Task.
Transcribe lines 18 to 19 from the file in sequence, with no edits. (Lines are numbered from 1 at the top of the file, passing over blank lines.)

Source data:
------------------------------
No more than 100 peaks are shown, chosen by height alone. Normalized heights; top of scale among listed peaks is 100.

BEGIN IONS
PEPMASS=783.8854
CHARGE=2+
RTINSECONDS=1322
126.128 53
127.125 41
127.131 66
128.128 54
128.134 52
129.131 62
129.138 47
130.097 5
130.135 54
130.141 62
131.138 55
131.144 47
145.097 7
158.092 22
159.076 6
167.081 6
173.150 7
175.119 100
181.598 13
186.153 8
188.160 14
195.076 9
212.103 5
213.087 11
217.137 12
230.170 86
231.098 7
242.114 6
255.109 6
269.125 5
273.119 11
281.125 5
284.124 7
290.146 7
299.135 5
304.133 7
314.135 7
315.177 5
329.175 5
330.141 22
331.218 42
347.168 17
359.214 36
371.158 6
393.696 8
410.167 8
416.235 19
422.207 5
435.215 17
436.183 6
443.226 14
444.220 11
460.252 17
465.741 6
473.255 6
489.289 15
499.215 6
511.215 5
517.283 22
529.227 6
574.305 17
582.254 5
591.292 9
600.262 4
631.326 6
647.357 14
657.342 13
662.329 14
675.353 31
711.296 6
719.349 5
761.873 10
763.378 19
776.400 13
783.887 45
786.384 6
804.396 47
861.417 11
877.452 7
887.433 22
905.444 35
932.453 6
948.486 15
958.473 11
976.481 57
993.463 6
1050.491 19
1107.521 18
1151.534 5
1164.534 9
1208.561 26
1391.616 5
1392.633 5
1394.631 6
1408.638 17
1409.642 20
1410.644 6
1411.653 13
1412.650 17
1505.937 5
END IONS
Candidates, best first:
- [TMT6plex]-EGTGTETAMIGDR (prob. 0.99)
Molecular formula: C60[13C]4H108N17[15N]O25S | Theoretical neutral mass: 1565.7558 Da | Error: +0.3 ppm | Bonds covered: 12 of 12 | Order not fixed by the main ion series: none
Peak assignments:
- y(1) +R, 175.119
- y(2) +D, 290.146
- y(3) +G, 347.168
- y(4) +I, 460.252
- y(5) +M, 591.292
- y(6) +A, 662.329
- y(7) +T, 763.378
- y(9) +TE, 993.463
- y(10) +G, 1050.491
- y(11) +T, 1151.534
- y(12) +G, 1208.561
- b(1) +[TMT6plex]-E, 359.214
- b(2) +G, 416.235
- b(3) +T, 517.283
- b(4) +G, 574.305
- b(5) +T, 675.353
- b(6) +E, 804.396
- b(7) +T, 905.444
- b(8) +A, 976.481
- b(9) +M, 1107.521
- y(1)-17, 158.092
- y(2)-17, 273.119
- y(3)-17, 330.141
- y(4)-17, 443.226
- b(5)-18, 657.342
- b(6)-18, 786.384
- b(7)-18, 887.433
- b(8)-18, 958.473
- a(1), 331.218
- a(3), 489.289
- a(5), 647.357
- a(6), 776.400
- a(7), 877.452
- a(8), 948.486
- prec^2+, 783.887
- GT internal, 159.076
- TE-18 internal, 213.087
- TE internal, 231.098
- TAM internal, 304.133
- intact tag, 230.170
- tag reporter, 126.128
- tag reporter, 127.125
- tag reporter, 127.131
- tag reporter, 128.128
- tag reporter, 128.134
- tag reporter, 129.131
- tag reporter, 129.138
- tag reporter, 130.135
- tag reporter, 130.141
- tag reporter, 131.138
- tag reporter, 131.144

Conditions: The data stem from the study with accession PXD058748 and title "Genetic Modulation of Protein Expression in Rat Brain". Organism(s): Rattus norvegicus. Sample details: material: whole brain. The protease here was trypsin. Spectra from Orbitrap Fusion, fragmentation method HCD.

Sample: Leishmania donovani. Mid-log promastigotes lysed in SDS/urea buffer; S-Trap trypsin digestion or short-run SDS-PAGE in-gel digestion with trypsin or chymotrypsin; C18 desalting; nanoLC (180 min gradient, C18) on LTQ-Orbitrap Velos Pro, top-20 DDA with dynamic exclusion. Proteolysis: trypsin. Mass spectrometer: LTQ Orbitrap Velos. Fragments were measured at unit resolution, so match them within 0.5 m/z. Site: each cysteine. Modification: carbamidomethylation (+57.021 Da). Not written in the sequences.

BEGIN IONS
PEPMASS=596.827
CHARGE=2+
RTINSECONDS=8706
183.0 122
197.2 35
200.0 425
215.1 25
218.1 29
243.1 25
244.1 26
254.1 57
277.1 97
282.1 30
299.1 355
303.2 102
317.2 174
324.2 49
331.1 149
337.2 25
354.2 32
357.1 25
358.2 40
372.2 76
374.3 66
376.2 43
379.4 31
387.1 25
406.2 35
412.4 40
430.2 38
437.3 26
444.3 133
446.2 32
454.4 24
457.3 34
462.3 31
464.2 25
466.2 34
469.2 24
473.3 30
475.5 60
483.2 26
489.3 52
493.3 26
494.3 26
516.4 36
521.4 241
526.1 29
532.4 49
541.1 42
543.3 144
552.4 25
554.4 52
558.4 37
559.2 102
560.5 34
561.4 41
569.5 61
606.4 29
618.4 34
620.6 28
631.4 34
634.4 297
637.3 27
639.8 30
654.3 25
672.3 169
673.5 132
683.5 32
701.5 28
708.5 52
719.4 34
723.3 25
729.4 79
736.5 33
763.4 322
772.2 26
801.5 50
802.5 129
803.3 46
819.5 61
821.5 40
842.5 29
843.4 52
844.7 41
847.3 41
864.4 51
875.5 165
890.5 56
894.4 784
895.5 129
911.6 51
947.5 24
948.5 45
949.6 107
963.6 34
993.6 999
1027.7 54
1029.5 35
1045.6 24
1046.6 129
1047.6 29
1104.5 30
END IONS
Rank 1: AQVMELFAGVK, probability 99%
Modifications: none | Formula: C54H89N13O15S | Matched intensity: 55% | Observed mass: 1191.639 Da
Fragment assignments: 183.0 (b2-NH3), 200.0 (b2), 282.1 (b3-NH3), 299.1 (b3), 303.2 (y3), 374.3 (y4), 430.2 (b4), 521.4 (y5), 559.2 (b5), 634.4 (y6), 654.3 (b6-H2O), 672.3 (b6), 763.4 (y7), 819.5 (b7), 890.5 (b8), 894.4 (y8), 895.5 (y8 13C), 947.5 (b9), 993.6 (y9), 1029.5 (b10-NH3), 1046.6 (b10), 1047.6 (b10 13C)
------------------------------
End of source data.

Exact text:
145.097 7
158.092 22